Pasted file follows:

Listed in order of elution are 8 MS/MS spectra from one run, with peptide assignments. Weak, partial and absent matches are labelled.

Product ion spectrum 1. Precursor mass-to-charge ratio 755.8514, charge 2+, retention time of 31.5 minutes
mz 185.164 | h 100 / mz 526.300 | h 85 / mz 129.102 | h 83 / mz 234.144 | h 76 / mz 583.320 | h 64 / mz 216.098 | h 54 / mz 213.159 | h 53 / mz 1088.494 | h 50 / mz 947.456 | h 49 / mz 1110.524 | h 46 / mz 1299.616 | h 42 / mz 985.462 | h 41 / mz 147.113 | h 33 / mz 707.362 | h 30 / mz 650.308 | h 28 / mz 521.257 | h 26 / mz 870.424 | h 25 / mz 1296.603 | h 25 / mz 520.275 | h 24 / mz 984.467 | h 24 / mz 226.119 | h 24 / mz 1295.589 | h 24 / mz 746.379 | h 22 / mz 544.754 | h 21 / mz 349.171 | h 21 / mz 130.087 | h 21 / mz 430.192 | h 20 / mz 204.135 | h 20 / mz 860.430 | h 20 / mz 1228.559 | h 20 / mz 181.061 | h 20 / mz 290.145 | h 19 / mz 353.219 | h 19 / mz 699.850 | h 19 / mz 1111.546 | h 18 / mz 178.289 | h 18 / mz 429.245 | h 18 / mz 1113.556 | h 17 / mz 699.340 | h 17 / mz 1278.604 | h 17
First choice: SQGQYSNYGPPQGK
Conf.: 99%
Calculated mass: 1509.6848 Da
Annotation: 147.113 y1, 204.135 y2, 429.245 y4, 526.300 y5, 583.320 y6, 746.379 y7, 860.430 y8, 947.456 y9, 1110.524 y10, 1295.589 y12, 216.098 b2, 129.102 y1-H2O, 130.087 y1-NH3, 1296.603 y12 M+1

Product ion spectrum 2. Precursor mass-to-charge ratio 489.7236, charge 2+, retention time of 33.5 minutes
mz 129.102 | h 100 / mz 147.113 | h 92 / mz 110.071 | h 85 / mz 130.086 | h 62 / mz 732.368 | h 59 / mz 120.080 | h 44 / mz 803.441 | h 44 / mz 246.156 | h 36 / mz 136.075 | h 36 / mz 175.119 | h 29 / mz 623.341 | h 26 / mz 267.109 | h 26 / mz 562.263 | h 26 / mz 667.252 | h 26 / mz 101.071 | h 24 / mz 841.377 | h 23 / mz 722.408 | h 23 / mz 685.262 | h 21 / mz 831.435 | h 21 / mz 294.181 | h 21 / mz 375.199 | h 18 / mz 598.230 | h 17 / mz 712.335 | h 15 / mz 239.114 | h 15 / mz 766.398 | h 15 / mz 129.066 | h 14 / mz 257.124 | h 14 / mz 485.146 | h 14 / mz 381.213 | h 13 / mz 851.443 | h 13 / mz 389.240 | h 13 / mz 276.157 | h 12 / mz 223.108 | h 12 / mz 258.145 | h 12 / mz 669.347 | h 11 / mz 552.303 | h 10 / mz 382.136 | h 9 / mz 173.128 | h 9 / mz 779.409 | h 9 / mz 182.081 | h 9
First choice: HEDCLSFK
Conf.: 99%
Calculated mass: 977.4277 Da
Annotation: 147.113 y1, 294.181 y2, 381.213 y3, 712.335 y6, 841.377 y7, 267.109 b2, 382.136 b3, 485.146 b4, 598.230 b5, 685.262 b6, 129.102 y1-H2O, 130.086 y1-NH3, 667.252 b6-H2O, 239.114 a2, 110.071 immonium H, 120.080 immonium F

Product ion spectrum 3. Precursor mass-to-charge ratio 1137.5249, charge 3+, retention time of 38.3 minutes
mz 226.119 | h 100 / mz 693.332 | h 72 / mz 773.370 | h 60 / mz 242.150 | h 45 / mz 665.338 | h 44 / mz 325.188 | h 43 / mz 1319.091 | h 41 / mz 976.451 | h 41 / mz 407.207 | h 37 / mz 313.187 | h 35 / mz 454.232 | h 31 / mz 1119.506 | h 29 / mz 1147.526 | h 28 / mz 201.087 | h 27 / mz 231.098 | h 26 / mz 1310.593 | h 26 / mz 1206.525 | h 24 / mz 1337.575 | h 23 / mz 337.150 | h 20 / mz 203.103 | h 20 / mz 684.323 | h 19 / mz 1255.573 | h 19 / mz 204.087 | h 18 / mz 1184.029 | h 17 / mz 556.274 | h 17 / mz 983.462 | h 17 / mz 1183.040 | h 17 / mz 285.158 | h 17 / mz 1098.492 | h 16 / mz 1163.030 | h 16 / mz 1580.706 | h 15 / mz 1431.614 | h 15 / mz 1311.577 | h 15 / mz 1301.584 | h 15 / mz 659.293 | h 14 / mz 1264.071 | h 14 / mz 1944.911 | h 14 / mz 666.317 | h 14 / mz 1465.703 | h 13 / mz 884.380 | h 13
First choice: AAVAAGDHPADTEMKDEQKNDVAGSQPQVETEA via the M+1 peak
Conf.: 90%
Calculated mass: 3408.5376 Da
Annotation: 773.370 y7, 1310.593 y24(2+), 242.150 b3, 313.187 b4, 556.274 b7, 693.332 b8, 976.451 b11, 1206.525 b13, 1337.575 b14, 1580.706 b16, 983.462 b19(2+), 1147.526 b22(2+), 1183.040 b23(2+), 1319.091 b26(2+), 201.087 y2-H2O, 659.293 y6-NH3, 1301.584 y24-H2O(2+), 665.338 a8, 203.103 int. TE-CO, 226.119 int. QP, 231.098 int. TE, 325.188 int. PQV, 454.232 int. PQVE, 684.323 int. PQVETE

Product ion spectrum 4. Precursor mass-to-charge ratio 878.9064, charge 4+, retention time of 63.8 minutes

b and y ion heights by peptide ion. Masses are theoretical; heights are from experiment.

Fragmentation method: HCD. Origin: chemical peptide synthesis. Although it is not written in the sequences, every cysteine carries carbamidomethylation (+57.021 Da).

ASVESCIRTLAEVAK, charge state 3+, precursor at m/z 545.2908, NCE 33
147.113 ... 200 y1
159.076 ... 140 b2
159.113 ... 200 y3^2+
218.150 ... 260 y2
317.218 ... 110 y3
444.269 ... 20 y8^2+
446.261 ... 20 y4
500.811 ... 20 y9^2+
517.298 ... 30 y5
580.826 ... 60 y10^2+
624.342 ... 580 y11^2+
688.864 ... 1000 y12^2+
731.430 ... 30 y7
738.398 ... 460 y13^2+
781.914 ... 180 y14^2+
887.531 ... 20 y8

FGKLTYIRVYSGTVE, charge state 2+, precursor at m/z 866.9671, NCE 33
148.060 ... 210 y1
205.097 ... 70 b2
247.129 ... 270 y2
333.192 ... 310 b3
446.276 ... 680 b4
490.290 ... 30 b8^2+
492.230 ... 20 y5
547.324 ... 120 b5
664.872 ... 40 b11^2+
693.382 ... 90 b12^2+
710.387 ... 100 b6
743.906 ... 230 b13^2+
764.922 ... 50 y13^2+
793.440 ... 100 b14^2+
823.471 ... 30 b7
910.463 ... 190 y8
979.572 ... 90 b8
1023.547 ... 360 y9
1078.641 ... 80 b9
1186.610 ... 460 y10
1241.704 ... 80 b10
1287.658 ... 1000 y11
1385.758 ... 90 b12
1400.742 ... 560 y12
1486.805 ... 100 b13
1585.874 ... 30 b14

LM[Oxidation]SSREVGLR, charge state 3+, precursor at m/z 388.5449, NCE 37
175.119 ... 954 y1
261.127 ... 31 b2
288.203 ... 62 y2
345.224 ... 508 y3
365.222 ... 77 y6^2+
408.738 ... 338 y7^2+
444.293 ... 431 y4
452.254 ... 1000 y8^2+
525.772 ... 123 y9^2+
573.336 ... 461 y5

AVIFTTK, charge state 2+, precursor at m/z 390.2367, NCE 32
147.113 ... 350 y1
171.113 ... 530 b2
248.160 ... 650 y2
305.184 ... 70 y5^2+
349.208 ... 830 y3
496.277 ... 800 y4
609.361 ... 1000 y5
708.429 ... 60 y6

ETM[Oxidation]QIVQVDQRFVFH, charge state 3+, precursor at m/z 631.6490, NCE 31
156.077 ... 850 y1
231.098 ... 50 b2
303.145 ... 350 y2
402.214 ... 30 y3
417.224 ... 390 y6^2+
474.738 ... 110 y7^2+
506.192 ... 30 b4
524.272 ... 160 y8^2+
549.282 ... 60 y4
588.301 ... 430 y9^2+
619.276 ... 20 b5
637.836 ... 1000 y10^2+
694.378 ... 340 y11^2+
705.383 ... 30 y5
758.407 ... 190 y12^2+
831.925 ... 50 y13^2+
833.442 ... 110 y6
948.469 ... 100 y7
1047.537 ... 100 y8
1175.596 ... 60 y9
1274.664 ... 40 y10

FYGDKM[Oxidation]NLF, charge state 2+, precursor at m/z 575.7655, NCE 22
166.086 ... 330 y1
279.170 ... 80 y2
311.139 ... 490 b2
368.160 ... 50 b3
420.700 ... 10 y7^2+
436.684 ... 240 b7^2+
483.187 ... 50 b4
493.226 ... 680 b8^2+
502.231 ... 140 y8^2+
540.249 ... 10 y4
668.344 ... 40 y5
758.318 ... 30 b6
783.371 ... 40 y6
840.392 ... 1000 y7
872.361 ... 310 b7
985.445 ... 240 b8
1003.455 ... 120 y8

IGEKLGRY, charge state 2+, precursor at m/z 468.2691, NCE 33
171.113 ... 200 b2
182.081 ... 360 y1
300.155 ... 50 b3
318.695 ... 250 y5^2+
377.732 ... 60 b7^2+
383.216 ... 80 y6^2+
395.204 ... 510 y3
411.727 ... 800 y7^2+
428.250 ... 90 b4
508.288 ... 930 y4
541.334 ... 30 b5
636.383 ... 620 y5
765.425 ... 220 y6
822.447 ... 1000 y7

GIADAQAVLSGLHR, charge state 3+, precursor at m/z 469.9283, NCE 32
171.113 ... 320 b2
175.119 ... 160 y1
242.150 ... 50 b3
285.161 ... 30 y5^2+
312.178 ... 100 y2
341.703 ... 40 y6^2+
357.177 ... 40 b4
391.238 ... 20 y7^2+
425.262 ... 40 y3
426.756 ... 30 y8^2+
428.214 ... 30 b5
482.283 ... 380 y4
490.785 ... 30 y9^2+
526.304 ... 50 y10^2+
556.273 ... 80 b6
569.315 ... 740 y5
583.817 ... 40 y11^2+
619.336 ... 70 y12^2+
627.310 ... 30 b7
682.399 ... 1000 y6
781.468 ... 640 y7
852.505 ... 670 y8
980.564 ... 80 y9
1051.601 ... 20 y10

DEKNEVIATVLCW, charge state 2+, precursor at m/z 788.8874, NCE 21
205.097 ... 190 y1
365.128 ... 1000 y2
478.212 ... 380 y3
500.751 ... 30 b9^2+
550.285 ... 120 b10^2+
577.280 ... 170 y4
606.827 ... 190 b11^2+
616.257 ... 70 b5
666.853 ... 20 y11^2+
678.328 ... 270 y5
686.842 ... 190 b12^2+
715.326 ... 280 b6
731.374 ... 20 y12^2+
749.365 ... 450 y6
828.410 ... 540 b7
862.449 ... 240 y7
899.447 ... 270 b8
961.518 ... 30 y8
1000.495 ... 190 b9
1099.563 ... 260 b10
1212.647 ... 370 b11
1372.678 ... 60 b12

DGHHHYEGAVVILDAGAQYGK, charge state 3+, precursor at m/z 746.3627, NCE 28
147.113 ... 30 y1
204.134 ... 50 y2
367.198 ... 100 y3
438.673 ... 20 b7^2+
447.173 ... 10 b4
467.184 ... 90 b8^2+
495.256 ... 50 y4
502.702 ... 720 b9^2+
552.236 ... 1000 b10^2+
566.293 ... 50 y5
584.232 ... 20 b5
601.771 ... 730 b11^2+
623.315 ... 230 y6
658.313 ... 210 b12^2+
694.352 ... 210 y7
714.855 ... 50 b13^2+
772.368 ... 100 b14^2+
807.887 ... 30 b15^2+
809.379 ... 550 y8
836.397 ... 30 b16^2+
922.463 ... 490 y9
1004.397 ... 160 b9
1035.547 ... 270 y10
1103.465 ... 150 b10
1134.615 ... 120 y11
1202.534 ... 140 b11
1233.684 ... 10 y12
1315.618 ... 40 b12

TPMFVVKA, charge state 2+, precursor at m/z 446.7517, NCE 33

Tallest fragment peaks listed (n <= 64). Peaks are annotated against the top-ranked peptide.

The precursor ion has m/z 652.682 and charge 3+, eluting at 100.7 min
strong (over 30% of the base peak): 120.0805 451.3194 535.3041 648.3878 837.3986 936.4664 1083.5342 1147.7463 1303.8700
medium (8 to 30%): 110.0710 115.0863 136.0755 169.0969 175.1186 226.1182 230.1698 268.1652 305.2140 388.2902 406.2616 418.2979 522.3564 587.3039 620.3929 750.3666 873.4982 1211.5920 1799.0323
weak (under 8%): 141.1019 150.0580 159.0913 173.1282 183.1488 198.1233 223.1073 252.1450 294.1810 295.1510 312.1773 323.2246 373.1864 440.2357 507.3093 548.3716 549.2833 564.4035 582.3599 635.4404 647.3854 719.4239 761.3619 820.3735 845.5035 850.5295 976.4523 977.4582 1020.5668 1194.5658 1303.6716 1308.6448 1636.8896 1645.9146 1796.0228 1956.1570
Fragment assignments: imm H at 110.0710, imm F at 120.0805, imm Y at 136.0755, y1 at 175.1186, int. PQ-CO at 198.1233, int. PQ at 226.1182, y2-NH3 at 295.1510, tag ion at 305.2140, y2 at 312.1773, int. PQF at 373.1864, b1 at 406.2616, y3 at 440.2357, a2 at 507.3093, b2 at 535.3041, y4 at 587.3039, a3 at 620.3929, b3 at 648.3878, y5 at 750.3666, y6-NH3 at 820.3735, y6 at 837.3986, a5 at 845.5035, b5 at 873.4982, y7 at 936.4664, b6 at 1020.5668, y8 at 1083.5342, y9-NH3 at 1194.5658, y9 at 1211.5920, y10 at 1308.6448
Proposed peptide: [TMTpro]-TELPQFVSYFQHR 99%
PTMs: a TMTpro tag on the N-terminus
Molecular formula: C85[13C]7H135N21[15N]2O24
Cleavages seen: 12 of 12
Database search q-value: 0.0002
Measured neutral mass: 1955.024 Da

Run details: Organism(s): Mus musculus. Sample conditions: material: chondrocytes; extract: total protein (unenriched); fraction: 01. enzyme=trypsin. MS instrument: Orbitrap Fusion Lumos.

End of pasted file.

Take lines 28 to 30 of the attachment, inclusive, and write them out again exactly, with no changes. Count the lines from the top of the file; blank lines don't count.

317.218 ... 110 y3
444.269 ... 20 y8^2+
446.261 ... 20 y4